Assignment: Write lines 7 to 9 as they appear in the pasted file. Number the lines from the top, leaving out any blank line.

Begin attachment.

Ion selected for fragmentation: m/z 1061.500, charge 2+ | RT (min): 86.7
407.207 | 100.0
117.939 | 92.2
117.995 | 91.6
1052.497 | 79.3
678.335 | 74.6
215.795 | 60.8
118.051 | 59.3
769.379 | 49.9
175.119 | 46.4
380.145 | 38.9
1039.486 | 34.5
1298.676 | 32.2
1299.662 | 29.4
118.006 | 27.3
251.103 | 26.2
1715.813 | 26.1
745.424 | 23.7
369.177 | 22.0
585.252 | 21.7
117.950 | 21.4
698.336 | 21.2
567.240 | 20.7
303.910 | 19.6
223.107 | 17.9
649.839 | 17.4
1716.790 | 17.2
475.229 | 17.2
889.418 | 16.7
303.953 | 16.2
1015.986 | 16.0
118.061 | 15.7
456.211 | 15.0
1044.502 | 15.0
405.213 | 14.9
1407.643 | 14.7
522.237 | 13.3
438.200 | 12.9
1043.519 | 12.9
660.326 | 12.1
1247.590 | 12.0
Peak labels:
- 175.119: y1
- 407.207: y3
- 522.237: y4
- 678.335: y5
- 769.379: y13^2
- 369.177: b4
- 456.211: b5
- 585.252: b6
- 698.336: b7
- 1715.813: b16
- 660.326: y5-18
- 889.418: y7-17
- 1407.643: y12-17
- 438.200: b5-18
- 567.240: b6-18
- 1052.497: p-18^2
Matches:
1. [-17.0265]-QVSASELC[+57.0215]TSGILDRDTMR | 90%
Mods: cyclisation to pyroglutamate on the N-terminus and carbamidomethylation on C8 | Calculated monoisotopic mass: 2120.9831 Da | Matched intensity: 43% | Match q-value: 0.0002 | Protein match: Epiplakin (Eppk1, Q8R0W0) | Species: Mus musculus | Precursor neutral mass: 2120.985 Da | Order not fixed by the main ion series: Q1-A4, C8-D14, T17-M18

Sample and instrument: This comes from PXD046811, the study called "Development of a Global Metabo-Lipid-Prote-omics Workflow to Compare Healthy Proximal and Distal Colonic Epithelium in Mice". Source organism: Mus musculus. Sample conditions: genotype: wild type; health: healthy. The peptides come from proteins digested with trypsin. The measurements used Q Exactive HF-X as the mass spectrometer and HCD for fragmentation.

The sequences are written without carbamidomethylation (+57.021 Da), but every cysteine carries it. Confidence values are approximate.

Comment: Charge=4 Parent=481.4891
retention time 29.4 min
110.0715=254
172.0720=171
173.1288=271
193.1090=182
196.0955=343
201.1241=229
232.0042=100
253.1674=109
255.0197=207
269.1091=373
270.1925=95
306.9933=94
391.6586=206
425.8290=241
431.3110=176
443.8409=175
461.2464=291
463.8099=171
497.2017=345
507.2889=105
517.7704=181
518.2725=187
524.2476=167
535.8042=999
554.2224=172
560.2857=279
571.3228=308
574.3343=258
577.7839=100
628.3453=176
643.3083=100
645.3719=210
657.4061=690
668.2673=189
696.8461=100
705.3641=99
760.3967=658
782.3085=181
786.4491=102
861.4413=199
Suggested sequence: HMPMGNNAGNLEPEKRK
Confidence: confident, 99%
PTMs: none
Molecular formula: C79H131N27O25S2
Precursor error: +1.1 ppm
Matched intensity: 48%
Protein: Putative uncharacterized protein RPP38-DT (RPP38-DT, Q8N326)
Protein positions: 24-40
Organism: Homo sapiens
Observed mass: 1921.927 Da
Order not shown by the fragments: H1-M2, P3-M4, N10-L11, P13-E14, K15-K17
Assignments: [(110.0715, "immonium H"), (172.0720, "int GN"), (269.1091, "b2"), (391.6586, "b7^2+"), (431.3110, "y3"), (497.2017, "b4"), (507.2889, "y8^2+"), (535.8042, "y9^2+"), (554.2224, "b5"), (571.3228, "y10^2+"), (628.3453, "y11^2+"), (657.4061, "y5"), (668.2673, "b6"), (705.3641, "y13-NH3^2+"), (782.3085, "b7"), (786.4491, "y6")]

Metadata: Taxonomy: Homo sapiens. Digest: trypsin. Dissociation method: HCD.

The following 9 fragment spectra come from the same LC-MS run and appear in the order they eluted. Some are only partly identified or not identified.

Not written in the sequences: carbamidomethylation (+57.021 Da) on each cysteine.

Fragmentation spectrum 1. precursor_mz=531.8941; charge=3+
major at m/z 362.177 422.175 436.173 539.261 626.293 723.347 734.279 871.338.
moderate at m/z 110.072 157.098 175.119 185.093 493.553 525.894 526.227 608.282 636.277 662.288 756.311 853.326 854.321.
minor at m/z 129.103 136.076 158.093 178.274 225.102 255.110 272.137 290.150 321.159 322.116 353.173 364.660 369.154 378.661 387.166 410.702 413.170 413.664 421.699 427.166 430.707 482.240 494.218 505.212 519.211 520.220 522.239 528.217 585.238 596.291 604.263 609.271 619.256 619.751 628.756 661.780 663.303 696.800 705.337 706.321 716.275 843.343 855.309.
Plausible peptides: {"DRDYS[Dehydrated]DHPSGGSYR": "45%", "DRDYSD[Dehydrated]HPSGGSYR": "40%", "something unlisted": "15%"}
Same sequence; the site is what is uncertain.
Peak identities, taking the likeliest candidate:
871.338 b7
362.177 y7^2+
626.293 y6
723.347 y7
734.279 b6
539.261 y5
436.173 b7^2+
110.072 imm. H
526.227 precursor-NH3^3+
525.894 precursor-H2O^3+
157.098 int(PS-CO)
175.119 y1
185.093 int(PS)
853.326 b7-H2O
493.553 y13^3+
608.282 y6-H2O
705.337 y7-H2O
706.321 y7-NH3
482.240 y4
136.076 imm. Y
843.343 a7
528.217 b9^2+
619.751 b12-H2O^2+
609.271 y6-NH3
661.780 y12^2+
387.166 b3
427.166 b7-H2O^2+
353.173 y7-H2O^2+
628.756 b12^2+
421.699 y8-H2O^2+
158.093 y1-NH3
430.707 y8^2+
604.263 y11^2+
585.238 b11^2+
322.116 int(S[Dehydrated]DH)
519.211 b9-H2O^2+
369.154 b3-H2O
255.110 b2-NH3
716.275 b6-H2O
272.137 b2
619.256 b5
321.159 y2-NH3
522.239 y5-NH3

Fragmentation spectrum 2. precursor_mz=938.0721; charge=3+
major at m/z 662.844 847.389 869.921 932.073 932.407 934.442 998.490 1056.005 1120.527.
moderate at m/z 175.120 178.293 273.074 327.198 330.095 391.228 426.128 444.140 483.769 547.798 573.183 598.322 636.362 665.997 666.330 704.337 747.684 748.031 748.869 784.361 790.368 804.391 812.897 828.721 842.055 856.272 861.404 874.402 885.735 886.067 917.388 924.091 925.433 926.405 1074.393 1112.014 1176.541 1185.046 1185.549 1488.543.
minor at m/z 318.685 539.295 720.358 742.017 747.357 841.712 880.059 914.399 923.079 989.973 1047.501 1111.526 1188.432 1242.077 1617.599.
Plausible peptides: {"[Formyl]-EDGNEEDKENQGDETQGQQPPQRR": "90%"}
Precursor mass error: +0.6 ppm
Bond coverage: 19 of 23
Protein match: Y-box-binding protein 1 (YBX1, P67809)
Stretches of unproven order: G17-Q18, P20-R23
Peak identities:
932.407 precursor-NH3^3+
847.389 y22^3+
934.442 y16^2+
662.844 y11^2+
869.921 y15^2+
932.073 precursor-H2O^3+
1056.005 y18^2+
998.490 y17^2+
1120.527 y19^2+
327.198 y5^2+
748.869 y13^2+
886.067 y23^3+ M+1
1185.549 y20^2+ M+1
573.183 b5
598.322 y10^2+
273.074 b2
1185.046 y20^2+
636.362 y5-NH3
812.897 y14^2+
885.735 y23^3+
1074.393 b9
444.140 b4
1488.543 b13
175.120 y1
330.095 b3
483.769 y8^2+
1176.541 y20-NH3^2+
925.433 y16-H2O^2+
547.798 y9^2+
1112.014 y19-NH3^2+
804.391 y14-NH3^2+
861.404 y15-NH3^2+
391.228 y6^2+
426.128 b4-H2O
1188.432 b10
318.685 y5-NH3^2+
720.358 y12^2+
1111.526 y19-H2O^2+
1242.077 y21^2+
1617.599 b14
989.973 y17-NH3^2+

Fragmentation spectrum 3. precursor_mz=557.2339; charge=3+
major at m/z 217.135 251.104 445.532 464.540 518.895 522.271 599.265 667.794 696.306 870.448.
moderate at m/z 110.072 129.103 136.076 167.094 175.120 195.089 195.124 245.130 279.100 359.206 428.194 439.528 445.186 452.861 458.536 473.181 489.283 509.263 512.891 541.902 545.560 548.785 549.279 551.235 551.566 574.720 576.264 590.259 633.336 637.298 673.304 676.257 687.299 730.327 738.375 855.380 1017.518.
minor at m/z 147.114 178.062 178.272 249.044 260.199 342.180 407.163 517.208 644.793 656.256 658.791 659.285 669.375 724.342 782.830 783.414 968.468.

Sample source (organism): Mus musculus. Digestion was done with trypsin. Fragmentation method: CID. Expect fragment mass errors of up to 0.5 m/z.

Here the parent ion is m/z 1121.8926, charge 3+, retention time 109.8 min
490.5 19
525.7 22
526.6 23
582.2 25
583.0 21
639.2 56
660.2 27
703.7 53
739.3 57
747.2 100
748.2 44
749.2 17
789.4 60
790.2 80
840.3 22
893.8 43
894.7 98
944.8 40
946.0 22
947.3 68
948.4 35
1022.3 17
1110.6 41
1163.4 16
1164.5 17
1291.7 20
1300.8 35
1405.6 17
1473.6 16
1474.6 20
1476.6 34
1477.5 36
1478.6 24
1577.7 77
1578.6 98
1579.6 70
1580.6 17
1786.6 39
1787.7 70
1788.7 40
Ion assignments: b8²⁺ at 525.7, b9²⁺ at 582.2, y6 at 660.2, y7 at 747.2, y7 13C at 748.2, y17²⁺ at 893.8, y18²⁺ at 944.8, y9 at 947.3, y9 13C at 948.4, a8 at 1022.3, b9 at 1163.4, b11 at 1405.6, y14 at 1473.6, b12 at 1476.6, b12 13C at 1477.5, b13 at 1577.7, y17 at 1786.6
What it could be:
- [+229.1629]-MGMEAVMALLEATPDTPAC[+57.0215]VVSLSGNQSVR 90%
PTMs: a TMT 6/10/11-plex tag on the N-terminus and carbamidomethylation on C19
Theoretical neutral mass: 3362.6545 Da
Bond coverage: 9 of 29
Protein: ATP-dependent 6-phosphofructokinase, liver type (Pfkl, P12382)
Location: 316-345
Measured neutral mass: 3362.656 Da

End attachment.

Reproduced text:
215.795 | 60.8
118.051 | 59.3
769.379 | 49.9